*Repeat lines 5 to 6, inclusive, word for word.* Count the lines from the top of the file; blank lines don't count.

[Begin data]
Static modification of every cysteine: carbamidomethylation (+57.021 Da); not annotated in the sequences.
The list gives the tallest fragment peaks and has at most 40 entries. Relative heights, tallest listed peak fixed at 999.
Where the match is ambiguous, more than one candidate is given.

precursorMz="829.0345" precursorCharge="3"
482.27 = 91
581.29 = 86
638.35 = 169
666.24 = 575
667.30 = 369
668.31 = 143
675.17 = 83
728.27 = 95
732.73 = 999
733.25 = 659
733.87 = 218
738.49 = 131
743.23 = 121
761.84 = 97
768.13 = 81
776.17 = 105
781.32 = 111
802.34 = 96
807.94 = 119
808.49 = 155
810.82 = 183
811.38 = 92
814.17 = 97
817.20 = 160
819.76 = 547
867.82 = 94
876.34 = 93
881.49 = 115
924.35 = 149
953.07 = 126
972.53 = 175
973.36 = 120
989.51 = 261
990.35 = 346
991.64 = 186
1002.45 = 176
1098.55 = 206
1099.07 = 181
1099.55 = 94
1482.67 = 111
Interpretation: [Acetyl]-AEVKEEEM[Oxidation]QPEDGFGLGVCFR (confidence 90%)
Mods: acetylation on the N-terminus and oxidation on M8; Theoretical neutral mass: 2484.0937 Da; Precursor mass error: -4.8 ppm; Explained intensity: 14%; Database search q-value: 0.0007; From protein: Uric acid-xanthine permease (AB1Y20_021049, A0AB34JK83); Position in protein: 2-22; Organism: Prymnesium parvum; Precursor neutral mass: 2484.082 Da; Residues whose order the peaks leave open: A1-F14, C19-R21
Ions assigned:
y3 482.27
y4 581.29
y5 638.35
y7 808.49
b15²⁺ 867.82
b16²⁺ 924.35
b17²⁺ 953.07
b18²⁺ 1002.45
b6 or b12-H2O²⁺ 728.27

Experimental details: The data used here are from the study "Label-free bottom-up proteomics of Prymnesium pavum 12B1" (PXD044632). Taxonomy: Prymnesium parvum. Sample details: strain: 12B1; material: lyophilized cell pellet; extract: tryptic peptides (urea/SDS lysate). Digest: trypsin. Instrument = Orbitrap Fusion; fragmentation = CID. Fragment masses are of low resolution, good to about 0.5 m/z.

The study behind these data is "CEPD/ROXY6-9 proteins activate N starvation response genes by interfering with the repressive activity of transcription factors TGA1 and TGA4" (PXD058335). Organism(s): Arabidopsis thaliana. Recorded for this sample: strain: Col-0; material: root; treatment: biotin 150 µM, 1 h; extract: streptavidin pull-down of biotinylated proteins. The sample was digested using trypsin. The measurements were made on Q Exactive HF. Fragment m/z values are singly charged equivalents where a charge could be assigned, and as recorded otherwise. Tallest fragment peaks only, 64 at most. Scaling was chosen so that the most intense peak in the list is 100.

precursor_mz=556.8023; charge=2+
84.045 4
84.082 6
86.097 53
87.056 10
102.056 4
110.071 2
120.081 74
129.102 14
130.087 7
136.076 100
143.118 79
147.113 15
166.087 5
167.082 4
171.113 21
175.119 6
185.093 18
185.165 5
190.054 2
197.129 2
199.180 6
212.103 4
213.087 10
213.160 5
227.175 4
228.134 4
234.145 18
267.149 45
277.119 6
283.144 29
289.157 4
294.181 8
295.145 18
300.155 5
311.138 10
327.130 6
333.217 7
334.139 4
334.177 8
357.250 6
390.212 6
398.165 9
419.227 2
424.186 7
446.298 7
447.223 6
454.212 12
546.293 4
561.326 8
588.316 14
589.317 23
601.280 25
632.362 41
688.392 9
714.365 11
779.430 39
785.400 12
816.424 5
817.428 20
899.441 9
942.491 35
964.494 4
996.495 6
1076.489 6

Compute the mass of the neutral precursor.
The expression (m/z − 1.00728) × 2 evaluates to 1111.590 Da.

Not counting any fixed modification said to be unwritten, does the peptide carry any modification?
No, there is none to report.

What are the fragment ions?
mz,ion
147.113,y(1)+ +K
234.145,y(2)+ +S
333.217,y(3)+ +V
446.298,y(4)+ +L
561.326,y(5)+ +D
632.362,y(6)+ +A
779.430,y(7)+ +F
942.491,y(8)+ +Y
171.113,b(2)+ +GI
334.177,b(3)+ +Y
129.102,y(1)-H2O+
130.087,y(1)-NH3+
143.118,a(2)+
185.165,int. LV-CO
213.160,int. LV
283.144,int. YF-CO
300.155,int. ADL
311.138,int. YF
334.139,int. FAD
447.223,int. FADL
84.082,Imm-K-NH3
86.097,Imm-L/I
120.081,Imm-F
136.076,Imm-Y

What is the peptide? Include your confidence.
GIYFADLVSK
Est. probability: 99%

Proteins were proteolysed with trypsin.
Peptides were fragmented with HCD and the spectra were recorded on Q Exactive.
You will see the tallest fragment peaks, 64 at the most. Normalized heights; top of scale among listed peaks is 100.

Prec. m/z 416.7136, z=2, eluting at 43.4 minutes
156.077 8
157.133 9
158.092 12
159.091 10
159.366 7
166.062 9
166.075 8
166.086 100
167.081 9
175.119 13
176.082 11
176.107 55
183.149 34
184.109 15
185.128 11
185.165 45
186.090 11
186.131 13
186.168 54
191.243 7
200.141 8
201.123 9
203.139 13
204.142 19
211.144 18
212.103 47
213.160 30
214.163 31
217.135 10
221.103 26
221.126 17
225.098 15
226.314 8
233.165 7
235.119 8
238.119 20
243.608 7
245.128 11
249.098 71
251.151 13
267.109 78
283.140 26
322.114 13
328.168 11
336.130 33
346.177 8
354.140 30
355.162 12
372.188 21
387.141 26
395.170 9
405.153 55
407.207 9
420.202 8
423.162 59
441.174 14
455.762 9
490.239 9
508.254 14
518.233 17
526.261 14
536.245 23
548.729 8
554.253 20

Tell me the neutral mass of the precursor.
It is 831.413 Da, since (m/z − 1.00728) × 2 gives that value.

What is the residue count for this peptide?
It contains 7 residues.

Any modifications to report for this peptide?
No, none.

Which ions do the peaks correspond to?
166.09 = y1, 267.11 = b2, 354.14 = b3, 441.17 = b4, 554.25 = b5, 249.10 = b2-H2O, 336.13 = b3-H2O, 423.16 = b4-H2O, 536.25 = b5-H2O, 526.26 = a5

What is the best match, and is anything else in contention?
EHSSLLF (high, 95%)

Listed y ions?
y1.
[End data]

482.27 = 91
581.29 = 86